Critical journalism has taken a huge downfall in the districts and provinces of Afghanistan, due to censorship and violence towards the media by the Taliban. This states a report from the international non-governmental organization Human Rights Watch (HRW) at the beginning of March. The Taliban control the media, but also the journalism faculty at universities. ‘The future of journalism students doesn’t look bright’, says Ehsan Qaane, investigative Afghan journalist at the policy research organization Afghan Analysts Network.
HRW collected information from 24 journalists and other media workers within 17 of the 34 Afghan provinces. They testified that before publishing an article, it has to be sent to and approved by the Directorate of Information and Culture. In doing so, the Taliban holds a tight grip on what information gets out and what doesn’t. Many of the interviewed journalists also stated that they or their colleagues were beaten, threatened or detained when publishing an article that shed a bad light on the Taliban.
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In September 2021, the Taliban already implemented the 11 journalism rules, which opened the door to censorship and took away the journalists’ independence. As a result, a survey by RSF and the Afghan Independent Journalists Association (AIJA) from December 2021 states that since August 15, 2021, 231 media outlets closed and more than 6400 journalists lost their job. Many television programs have been banned since the Taliban took over, especially entertainment programs. Subjects such as opium production, police interventions and protests are also off limits.
Taliban officials want the media to follow ‘national interests, Islamic values and national unity’. For many journalists, these principles are vague and not specific enough, which leads to self-censorship.
‘These ‘Islamic principles’ have a high chance of being taken into the curriculum of the journalism faculty, which will have an impact on the freedom of speech’, says Ehsan Qaane, investigative Afghan journalist at the policy research organization Afghan Analysts Network. Universities have been closed for a long time, partially due to COVID-19, but also because the Taliban wanted to revise the policies of all departments.’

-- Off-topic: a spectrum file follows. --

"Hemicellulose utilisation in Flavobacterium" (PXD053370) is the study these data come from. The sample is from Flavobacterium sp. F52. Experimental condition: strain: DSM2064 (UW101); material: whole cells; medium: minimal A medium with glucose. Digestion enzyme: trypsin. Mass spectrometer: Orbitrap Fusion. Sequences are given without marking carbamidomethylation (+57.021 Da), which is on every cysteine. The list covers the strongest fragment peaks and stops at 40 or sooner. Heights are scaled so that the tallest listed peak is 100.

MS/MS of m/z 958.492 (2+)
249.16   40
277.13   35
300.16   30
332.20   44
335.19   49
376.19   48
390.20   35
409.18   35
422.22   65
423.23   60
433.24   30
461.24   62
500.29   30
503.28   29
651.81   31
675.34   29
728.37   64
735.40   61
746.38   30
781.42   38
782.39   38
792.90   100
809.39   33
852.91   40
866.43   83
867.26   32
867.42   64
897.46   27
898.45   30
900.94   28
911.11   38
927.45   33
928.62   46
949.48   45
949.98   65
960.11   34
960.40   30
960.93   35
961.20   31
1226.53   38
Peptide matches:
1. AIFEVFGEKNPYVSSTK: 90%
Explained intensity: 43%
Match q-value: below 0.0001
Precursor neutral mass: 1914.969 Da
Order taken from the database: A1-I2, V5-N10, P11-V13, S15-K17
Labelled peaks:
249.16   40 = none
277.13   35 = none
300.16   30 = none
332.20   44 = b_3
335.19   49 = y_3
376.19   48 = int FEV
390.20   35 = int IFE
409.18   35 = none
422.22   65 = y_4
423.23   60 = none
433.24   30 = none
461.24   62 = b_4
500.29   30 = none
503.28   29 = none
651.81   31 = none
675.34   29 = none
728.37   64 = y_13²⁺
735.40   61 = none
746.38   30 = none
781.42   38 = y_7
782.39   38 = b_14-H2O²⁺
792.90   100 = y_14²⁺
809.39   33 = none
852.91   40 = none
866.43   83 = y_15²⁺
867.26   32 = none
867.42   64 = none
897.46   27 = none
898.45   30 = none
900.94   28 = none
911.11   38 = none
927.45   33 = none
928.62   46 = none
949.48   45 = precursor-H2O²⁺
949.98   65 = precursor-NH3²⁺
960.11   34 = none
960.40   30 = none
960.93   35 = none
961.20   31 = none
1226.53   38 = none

‘The Taliban knows how to fight, not how to do administrative business’ – Ehsan Qaane, Afghan journalist
‘They want to eradicate the curriculum implemented by the Western world and change it to their own values. We will have to wait and see what changes have been made, because the universities are only starting to reopen. But in my opinion, the future of journalism students doesn’t look bright, simply because the Taliban doesn’t have the knowledge to make a new curriculum. They know how to fight, not how to do administrative business. This will affect the quality of education.’
Women affected most
The Taliban’s media restrictions have been heavy on women in the districts and provinces, who had to fight even harder than their colleagues in the city to be taken seriously as a journalist and face sexism and security risks on a regular basis. According to a report from RSF, over 80 percent of all women have lost their jobs or left the profession since the Taliban took over. In some provinces, even no female journalists are left.
‘I hope the international communities will take their responsibility and address the issues concerning censorship’ – Ehsan Qaane, Afghan journalist
Also at university, women are affected. ‘Female students are divided from men and can only be taught by a female. This brings challenges with it. For example the lack of resources, but also the fact that a lot of women don’t feel safe and fear being harassed or abused by the Taliban at school’, Qaane explains. ‘This lack of safety can result in women not being allowed by their parents to go to university, especially for women who come from rural areas. This then can increase the number of forced marriages and domestic violence.’
‘I hope the international communities will address and tackle the issues concerning the censorship of the media and the curriculum at university, but I have little hope for improvement’, concludes Qaane.
Text: Marlies Geyskens, final editor: Jens Roothoofd
Photo: © Marlies Geyskens